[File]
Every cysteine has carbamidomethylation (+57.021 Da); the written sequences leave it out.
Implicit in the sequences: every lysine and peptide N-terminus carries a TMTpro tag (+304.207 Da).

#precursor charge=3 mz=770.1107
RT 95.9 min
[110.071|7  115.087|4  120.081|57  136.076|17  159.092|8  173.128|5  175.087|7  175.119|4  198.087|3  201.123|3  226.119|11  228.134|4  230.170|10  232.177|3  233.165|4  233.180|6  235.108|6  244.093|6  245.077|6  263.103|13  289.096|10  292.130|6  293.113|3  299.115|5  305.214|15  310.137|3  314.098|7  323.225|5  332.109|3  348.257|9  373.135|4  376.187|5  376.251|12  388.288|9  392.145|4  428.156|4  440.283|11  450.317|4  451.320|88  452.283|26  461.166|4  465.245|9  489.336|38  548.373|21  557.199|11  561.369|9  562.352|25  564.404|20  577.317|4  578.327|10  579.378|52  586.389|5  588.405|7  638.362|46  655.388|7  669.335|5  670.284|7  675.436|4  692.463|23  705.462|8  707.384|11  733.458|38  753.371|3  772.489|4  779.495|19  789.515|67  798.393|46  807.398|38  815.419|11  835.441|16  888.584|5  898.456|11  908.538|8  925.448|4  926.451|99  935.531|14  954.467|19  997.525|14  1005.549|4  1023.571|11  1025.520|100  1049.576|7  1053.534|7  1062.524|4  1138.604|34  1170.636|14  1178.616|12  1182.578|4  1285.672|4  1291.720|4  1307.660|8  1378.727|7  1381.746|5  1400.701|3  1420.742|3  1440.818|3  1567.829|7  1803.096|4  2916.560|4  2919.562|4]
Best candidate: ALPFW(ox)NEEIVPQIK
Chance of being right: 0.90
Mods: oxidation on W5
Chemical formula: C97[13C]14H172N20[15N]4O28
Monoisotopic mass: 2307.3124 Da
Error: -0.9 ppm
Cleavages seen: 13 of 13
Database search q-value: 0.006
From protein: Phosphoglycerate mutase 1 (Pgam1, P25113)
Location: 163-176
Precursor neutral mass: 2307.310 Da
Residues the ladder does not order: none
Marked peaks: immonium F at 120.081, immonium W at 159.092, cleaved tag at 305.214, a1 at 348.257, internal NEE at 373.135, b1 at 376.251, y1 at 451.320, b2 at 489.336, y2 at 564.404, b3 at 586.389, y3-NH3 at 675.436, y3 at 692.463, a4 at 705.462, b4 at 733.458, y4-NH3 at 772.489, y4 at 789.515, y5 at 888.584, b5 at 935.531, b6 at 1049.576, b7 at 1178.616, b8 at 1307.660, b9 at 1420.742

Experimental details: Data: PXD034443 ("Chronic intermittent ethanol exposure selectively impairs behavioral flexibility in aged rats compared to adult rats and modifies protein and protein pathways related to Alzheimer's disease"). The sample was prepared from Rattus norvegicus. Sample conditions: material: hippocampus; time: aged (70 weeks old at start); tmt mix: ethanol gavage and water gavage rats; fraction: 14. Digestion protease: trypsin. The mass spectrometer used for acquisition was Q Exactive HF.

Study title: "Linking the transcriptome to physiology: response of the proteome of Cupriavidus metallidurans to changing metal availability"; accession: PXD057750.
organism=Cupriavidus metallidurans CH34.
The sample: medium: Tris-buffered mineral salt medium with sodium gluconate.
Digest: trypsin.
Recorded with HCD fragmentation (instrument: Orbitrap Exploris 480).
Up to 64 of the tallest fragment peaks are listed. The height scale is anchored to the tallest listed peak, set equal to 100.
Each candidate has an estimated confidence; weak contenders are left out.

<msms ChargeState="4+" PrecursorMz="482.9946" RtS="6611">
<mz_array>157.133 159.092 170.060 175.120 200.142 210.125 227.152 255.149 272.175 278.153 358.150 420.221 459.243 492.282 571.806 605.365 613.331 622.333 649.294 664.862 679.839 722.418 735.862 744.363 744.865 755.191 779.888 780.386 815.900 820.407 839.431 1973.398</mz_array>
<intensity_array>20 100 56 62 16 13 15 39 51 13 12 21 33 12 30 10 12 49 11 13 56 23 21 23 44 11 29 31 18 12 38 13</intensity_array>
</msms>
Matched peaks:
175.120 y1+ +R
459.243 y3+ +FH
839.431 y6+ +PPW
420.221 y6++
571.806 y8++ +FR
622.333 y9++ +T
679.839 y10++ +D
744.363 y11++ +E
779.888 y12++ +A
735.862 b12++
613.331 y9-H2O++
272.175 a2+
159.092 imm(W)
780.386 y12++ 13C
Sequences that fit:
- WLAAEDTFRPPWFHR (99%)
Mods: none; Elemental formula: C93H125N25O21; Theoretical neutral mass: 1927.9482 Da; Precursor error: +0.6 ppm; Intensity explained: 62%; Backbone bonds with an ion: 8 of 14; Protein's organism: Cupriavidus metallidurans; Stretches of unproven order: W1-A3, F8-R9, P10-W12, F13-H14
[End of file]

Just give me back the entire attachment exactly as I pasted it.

Every cysteine has carbamidomethylation (+57.021 Da); the written sequences leave it out.
Implicit in the sequences: every lysine and peptide N-terminus carries a TMTpro tag (+304.207 Da).

#precursor charge=3 mz=770.1107
RT 95.9 min
[110.071|7  115.087|4  120.081|57  136.076|17  159.092|8  173.128|5  175.087|7  175.119|4  198.087|3  201.123|3  226.119|11  228.134|4  230.170|10  232.177|3  233.165|4  233.180|6  235.108|6  244.093|6  245.077|6  263.103|13  289.096|10  292.130|6  293.113|3  299.115|5  305.214|15  310.137|3  314.098|7  323.225|5  332.109|3  348.257|9  373.135|4  376.187|5  376.251|12  388.288|9  392.145|4  428.156|4  440.283|11  450.317|4  451.320|88  452.283|26  461.166|4  465.245|9  489.336|38  548.373|21  557.199|11  561.369|9  562.352|25  564.404|20  577.317|4  578.327|10  579.378|52  586.389|5  588.405|7  638.362|46  655.388|7  669.335|5  670.284|7  675.436|4  692.463|23  705.462|8  707.384|11  733.458|38  753.371|3  772.489|4  779.495|19  789.515|67  798.393|46  807.398|38  815.419|11  835.441|16  888.584|5  898.456|11  908.538|8  925.448|4  926.451|99  935.531|14  954.467|19  997.525|14  1005.549|4  1023.571|11  1025.520|100  1049.576|7  1053.534|7  1062.524|4  1138.604|34  1170.636|14  1178.616|12  1182.578|4  1285.672|4  1291.720|4  1307.660|8  1378.727|7  1381.746|5  1400.701|3  1420.742|3  1440.818|3  1567.829|7  1803.096|4  2916.560|4  2919.562|4]
Best candidate: ALPFW(ox)NEEIVPQIK
Chance of being right: 0.90
Mods: oxidation on W5
Chemical formula: C97[13C]14H172N20[15N]4O28
Monoisotopic mass: 2307.3124 Da
Error: -0.9 ppm
Cleavages seen: 13 of 13
Database search q-value: 0.006
From protein: Phosphoglycerate mutase 1 (Pgam1, P25113)
Location: 163-176
Precursor neutral mass: 2307.310 Da
Residues the ladder does not order: none
Marked peaks: immonium F at 120.081, immonium W at 159.092, cleaved tag at 305.214, a1 at 348.257, internal NEE at 373.135, b1 at 376.251, y1 at 451.320, b2 at 489.336, y2 at 564.404, b3 at 586.389, y3-NH3 at 675.436, y3 at 692.463, a4 at 705.462, b4 at 733.458, y4-NH3 at 772.489, y4 at 789.515, y5 at 888.584, b5 at 935.531, b6 at 1049.576, b7 at 1178.616, b8 at 1307.660, b9 at 1420.742

Experimental details: Data: PXD034443 ("Chronic intermittent ethanol exposure selectively impairs behavioral flexibility in aged rats compared to adult rats and modifies protein and protein pathways related to Alzheimer's disease"). The sample was prepared from Rattus norvegicus. Sample conditions: material: hippocampus; time: aged (70 weeks old at start); tmt mix: ethanol gavage and water gavage rats; fraction: 14. Digestion protease: trypsin. The mass spectrometer used for acquisition was Q Exactive HF.

Study title: "Linking the transcriptome to physiology: response of the proteome of Cupriavidus metallidurans to changing metal availability"; accession: PXD057750.
organism=Cupriavidus metallidurans CH34.
The sample: medium: Tris-buffered mineral salt medium with sodium gluconate.
Digest: trypsin.
Recorded with HCD fragmentation (instrument: Orbitrap Exploris 480).
Up to 64 of the tallest fragment peaks are listed. The height scale is anchored to the tallest listed peak, set equal to 100.
Each candidate has an estimated confidence; weak contenders are left out.

<msms ChargeState="4+" PrecursorMz="482.9946" RtS="6611">
<mz_array>157.133 159.092 170.060 175.120 200.142 210.125 227.152 255.149 272.175 278.153 358.150 420.221 459.243 492.282 571.806 605.365 613.331 622.333 649.294 664.862 679.839 722.418 735.862 744.363 744.865 755.191 779.888 780.386 815.900 820.407 839.431 1973.398</mz_array>
<intensity_array>20 100 56 62 16 13 15 39 51 13 12 21 33 12 30 10 12 49 11 13 56 23 21 23 44 11 29 31 18 12 38 13</intensity_array>
</msms>
Matched peaks:
175.120 y1+ +R
459.243 y3+ +FH
839.431 y6+ +PPW
420.221 y6++
571.806 y8++ +FR
622.333 y9++ +T
679.839 y10++ +D
744.363 y11++ +E
779.888 y12++ +A
735.862 b12++
613.331 y9-H2O++
272.175 a2+
159.092 imm(W)
780.386 y12++ 13C
Sequences that fit:
- WLAAEDTFRPPWFHR (99%)
Mods: none; Elemental formula: C93H125N25O21; Theoretical neutral mass: 1927.9482 Da; Precursor error: +0.6 ppm; Intensity explained: 62%; Backbone bonds with an ion: 8 of 14; Protein's organism: Cupriavidus metallidurans; Stretches of unproven order: W1-A3, F8-R9, P10-W12, F13-H14